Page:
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NCJ Number: 73440 Find in a Library
Title: To Democratize Rather Than To Control
Journal: Deviance et Societe  Volume:3  Issue:4  Dated:(December 1979)  Pages:355-361
Author(s): J J Gleizal
Date Published: 1979
Page Count: 7
Format: Article
Language: French
Country: Switzerland
Annotation: The excessive de facto discretionary powers of the French police must be curbed without imparing its ability to protect society: the solution to this dilemma lies in the democratization, rather than outside control of the police.
Abstract: In addition to the built-in controls of its hierarchy, the French police is nominally subject to many jurisdictional and direct controls. While the administrative police, in charge of maintaining public order, has essentially bureaucratic controls, the criminal police appears to be restrained and monitored at every step by judicial authorities. In addition, individual police officers are liable to prosecution by a criminal judge. Despite this formidable control apparatus, police brutality is seldom prosecuted, and the officers involved are almost never convicted and sentenced. Endless court delays and a tacit policy of coverup at all hierarchical levels ensures virtual impunity for those responsible. Judges feel an obligation to protect members of the police, because without the police the criminal justice system could not exist. Ultimately, the police is under the control of the law in using its power, but the law is not a concrete counterpower, only an abstract idea which must be recognized to be effective. In recent years France has, however, experienced instances of impartial application of the law in cases of police misconduct by a new breed of young magistrates who are willing to challenge the deliberate inertia of their older, more conservative colleagues. On the other hand, in France as in the rest of Western Europe, police reform and democratization is endangered by a revival of security-at-all-costs attitudes, following the German model that emerged as a consequence of terrorist activities. True democratization of the police, which is ultimately the only effective control, must come from within through a change of police attitudes and the realization of the political dimensions of the police function, which must play a role in the class struggle and the shaping of a future society. Eight references are appended.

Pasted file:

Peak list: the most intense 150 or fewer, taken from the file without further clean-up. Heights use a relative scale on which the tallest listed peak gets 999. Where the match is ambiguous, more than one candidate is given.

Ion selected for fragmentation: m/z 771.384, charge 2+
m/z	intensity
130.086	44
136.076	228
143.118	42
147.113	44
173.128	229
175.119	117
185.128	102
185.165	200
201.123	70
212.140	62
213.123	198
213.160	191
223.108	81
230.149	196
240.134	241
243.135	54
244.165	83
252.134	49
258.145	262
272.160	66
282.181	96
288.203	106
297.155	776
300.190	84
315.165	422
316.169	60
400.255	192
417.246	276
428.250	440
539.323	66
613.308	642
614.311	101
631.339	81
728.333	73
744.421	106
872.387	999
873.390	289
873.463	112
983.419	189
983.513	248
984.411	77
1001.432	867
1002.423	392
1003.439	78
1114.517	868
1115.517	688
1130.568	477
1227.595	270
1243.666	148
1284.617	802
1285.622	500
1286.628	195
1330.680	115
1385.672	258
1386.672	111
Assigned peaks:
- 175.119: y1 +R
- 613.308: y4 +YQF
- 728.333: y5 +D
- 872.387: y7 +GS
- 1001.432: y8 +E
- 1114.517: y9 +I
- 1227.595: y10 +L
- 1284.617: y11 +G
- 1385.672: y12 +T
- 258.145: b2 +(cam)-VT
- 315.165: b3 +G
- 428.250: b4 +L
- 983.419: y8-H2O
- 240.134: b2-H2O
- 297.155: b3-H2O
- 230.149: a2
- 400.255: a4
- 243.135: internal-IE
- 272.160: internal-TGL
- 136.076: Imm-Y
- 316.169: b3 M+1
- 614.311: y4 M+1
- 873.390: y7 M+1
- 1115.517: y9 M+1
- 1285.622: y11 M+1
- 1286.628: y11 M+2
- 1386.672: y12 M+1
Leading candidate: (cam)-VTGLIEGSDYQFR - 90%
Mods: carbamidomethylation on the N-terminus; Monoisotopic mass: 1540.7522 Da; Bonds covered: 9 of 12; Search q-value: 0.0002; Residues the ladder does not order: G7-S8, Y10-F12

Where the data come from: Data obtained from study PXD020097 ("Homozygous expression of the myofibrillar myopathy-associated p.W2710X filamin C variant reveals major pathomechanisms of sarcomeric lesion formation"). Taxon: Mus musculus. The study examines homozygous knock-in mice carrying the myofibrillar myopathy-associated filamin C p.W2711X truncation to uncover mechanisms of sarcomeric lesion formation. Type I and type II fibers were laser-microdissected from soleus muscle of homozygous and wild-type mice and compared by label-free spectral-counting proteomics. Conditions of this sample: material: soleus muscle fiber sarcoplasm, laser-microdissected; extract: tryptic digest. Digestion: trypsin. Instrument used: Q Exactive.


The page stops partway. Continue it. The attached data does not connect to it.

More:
Index Term(s): France; Police attitudes; Police Brutality; Police court relations; Police discretion; Police legal limitations; Police reform; Police responsibilities; Political influences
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